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Summary:

Samsung has acquired Liquavista, a display company that uses an electrowetting technology for color screens. The process uses electrical charges to move colored oil and can use reflective sunlight to consume less power. With refresh rates at 60 frames per second, could smartphones use these displays?

liquavista-display

Samsung has purchased Liquavista, a color, electronic paper display company, which is now a fully-owned affiliate of Samsung Electronics. Liquavista displays are built using electrowetting technology: a process that uses electrical charges to move colored oil around in each screen pixel. The most likely use will be in Samsung’s e-book reading devices, but Liquivista’s technology, which uses 90 percent less power than traditional displays, could find its way into smartphones, tablets and other mobile devices.

Liquavista displays reduce power consumption much like the Pixel Qi screens currently found in the Notion Ink Adam tablet and Qualcomm’s promising Mirasol display technology. Instead of the standard option of using a backlight to brighten the display, a Liquavista screen has three options: reflective, transmissive and transflective. Indoors, the screen can act just like a traditional LCD display while outdoors, natural light can be reflected through the pixels for clarity and brightness, without a backlight consuming any power. Transmissive is the typical backlit technology LCDs have used for years, while using natural, passive light for reflective displays is a more recent development. Transflective both reflects and transmits light as needed to save power while still displaying a high-quality image.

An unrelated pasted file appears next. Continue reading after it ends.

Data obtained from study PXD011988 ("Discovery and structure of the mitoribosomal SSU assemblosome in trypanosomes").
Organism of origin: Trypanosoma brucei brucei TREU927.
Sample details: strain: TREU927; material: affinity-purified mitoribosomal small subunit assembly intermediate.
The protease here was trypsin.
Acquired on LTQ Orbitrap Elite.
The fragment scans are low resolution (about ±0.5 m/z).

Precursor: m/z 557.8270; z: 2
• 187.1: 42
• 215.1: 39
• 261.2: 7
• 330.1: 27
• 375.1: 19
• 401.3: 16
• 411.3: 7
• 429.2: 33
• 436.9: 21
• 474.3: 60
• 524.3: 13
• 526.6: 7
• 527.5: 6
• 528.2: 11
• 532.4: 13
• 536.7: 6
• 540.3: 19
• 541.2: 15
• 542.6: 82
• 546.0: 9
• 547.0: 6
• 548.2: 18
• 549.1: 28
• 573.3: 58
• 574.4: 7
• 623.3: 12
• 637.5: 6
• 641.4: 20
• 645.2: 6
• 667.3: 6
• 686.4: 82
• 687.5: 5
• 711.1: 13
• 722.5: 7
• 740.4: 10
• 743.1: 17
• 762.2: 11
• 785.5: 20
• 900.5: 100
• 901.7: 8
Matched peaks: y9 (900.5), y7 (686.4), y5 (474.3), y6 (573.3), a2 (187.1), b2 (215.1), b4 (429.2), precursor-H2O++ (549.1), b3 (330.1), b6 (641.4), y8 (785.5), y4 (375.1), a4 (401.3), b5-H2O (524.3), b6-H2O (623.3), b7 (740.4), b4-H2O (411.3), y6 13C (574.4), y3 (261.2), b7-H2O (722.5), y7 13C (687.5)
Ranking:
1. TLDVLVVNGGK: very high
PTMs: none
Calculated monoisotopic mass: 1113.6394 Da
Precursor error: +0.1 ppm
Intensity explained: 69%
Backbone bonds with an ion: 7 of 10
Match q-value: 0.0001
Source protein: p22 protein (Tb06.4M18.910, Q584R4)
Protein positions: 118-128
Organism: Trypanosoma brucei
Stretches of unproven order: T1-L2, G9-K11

So Liquavista has both a power-efficient solution and is outdoor-friendly. But how can an e-Ink type of display be used on mobile devices such as smartphones or tablets? The company says its electrowetting technology can refresh a screen up to 60 times per second, opening the door to the high frame rates needed for gaming, video consumption and other media activities on a handheld device. An early prototype Liquavista display was filmed by the BBC last year, and about halfway through the video, you can see a few examples of full-screen, color video playback.

Such frame-rates open the door for Samsung to incorporate Liquavista’s electrowetting technology into handsets, which could help boost battery life. Samsung currently uses its Super AMOLED technology in its Galaxy S line of smartphones, the Nexus S, and its two Windows Phone 7 devices. Super AMOLED is also a power-efficient technology, but can’t leverage the outdoor properties of Liquavista’s screens, so future Samsung handsets could look just as good outside as they do indoors, if not better.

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  1. It kills me a little inside how much Samsung is on the cutting edge of various mobile technologies and hardware (including great mobile processors and screen technologies), yet are plagued with middling software (Touchwiz?!), mediocre design (cheap feeling, plastic phones, and come on, no notification light?), and terrible, terrible software support (it may be just me, but it seems like Samsung phones are plagued with driver issues, many of the bugfixes I see for Android apps revolve around trying to develop compatibility with Samsung phones, and let’s not even get started with their irredeemable Android update support).

    I’d love to own a phone with the latest and greatest screen and processing technologies, but it seems that is mutually exclusive with having an Android phone that also works properly.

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